Sandra Garside-Neville has written an insightful appreciation of Rosemary Sutcliff. She notes that as a child Rosemary Sutcliff had Still’s Disease, a form of juvenile arthritis, and spent much of her youth in hospital for painful operations. Drawing on Rosemary’s own autobiography, she also notes that as a very young girl, the arsenic in Rosemary’s medicine caused her to hallucinate: she saw a panther, wolves and snakes despite not knowing what they were. Years later, she came across them in Kipling’s books.

Another effect of illness that Garside-Neville draws attention to was that Rosemary Sutcliff spent much time sitting still looking, rather than moving around and investigating which meant that she developed an acute eye for observation. In fact, again as Garside-Neville points out, author Alan Garner has commented that children’s authors often have two things in common – they were deprived of the usual primary schooling, and they were ill and left to their own company. Certainly true of Sutcliff.

Read Full Post »

Yesterday I met an engaging and inspiring young teenager, Henry Pickering, packing purchases for customers at the farm shop in Market Harborough, as part of a fund raising initiative for CP Sport. He has cerebral palsy, but I discovered in conversation that he is a dedicated, ambitious, swimmer. I suspect he is as talented as he was modest. I asked him if he was any good, and learned that he aims to compete in the paralympics in eight or even possibly four years time. An adult from CP Sport endorsed how realistic at least the eight year aim was. Henry made it very easy and very enjoyable to put some money in the collecting bucket. But he also set me thinking about transcending ‘disability’, and thus of course about Rosemary Sutcliff. She would have urged Henry on, although I got the strong feeling that he needed no urging!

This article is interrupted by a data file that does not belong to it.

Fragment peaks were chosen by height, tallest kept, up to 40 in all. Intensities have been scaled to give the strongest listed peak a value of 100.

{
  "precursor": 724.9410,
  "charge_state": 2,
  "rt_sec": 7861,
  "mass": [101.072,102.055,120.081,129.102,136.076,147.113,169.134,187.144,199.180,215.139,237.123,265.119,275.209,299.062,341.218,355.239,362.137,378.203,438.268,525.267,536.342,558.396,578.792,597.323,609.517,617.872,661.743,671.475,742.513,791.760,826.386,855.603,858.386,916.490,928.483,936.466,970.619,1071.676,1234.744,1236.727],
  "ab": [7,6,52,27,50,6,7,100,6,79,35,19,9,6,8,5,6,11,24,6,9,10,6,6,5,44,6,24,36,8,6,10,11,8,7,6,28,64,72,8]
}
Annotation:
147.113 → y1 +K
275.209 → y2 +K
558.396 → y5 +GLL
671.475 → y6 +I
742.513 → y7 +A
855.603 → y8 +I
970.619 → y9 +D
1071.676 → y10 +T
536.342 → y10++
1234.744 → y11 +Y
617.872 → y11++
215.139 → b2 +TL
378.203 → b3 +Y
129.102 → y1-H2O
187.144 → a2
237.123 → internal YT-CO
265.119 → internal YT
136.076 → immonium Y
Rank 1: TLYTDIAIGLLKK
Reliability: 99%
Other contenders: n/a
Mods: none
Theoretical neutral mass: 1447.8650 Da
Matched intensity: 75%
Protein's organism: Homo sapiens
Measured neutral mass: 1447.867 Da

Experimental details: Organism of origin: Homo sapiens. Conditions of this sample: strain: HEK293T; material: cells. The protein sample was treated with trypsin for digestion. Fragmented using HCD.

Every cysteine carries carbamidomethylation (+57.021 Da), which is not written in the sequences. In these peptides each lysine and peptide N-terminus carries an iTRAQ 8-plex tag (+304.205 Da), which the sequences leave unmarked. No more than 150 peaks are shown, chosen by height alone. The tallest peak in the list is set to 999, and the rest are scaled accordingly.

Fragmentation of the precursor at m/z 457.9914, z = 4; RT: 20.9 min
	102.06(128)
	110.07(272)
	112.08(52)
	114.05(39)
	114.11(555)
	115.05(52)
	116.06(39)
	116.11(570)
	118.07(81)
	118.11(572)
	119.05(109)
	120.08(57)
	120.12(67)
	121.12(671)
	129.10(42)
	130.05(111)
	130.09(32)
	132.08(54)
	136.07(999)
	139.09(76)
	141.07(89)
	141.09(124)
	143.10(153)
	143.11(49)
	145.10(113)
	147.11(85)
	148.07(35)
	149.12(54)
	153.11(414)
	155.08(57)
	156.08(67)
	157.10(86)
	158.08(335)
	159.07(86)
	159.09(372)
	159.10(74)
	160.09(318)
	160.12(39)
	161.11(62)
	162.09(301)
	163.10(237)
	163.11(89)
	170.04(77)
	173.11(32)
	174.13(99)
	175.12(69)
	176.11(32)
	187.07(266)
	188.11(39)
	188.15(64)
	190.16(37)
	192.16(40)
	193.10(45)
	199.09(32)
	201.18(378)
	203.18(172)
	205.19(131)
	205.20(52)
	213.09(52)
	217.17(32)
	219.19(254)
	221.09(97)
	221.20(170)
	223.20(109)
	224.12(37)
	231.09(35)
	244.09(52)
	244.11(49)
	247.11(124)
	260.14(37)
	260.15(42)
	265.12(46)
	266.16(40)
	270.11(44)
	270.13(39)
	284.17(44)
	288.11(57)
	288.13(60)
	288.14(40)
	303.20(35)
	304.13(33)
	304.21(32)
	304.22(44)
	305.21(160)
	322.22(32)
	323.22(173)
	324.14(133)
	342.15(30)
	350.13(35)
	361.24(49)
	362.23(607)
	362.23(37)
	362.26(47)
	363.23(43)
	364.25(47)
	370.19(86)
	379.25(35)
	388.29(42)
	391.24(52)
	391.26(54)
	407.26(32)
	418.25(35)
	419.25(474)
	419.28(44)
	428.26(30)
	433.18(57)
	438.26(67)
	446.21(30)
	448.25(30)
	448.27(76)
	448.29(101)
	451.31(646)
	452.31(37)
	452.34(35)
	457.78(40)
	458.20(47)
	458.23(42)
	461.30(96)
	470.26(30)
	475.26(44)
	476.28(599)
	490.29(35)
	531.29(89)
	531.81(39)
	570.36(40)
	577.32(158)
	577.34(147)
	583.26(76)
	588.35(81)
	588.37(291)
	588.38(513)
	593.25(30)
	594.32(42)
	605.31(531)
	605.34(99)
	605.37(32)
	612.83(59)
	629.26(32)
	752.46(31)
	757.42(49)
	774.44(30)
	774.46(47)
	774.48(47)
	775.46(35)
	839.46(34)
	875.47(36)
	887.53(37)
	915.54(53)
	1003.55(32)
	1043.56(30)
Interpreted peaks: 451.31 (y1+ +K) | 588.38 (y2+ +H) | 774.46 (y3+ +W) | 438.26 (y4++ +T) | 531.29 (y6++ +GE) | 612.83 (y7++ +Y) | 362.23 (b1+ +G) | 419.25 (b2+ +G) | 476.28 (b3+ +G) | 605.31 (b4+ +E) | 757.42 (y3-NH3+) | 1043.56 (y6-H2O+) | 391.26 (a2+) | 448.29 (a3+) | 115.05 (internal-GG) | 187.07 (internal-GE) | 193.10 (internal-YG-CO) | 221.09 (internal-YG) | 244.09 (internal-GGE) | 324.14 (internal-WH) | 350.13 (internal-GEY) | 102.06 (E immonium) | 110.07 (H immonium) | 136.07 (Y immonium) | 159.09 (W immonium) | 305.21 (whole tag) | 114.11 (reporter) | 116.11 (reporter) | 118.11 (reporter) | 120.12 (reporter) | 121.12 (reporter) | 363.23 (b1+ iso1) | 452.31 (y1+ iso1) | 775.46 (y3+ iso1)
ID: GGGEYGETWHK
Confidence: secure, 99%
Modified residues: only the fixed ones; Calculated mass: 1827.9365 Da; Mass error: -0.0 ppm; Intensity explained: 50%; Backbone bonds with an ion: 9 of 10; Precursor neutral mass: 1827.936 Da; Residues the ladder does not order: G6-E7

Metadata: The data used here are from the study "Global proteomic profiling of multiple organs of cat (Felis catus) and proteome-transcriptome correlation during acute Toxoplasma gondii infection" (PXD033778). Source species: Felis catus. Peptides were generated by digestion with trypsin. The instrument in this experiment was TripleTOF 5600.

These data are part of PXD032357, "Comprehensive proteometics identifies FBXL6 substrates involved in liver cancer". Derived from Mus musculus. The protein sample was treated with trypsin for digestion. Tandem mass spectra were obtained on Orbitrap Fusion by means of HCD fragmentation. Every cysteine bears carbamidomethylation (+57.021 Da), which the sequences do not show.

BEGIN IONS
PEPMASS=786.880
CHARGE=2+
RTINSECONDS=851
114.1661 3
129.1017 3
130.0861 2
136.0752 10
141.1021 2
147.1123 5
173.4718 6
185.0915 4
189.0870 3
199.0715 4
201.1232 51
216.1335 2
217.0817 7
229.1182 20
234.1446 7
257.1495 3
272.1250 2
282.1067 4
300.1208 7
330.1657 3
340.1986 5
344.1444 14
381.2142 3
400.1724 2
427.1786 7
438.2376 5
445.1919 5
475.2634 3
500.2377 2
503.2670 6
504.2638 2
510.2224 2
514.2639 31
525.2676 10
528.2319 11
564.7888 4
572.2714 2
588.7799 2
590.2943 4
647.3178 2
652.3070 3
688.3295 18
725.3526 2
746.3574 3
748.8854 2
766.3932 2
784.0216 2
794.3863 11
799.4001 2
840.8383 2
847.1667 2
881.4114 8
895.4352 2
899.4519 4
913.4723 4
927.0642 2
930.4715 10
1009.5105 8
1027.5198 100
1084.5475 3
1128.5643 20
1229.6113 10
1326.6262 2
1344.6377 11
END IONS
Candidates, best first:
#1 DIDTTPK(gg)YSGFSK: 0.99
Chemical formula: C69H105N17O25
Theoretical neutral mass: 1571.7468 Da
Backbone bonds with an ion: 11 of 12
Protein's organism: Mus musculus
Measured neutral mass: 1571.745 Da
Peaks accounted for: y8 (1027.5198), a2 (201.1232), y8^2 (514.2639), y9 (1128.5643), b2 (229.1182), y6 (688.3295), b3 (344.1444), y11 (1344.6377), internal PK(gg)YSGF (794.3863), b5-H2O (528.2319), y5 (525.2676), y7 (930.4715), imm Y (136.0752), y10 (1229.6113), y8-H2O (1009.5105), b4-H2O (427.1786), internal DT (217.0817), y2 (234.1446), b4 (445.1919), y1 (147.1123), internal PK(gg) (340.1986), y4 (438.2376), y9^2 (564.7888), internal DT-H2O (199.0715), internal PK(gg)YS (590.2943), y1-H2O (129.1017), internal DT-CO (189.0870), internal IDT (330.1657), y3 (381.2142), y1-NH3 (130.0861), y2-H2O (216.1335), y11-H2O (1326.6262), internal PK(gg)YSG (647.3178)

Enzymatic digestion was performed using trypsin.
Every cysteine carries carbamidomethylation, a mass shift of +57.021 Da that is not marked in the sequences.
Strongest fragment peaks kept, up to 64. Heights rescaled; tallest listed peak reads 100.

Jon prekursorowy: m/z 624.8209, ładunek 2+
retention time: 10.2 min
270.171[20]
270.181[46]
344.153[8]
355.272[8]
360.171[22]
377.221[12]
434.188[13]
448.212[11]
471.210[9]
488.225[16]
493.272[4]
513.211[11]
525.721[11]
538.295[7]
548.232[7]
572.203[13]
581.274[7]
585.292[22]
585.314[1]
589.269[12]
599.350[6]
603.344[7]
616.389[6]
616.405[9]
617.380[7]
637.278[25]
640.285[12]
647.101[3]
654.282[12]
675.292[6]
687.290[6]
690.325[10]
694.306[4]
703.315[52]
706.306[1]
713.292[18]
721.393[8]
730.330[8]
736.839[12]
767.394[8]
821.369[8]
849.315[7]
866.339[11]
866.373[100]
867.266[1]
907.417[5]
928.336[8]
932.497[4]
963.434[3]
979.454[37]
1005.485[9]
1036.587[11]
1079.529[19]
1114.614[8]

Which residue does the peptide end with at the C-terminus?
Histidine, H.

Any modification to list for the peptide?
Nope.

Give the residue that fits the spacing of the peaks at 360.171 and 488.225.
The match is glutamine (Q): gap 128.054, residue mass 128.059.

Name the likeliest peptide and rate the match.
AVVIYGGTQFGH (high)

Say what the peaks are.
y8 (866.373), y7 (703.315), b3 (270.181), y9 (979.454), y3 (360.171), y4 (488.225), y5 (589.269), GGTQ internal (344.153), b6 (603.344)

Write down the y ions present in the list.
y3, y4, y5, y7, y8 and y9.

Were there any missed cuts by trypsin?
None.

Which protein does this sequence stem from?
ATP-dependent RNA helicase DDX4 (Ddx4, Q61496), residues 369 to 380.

I recall that she wrote in the catalogue for an exhibition some  thirty years ago: “Dear (Able-Bodied) Reader, if ever in Athens or Tooting or Timbuktu, you find yourself about to take refuge in the ‘does he take sugar’ approach to someone disabled, do think again”.

Career-wise, I’m one of the lucky ones. My job, as a writer of books, is one of the few in which physical disability presents hardly any problems. I would claim that it presents no problems at all but my kind of book needs research, and research is more difficult for a disabled person. (more…)

Read Full Post »

Imogen Russell Williams wrote last year that “for me the nonpareil of children’s historical fiction remains Rosemary Sutcliff”:

Historical fiction for adults ranges in stature from the Booker-winning to the bodice-ripping – scholarly rambles or gleeful romps through a past animated, elucidated, or (at worst) knocked together into an unconvincing stage set by the writer’s imagination. The label carries its own baggage, however; like “crime”, or “fantasy”, sticking “historical” before “fiction” might, for some snobbish and deluded readers, require an “only” to complete the description.

It’s my feeling that historical fiction for children suffers less from the snootiness sometimes attracted by grown-up writing in the genre, perhaps because the educational cachet outweighs the sense that a “made-up” book is less worthwhile than a collection of primary sources. Certainly the best historical fiction of my childhood has remained with me, (more…)

Read Full Post »

Lovel, the crippled hero of Rosemary Sutcliff‘s The Witch’s Brat, is driven from his village in a shower of stones after his grandmother’s death. (The) novel (is) … crammed with careful period detail and research, the painstaking catalogues of herb-lore brought grippingly to life by the characters to whom they bring such danger.

via The enchantments of witch fiction | guardian.co.uk.

Read Full Post »

Older Posts »


Get every new post delivered to your Inbox.

Join 1,039 other followers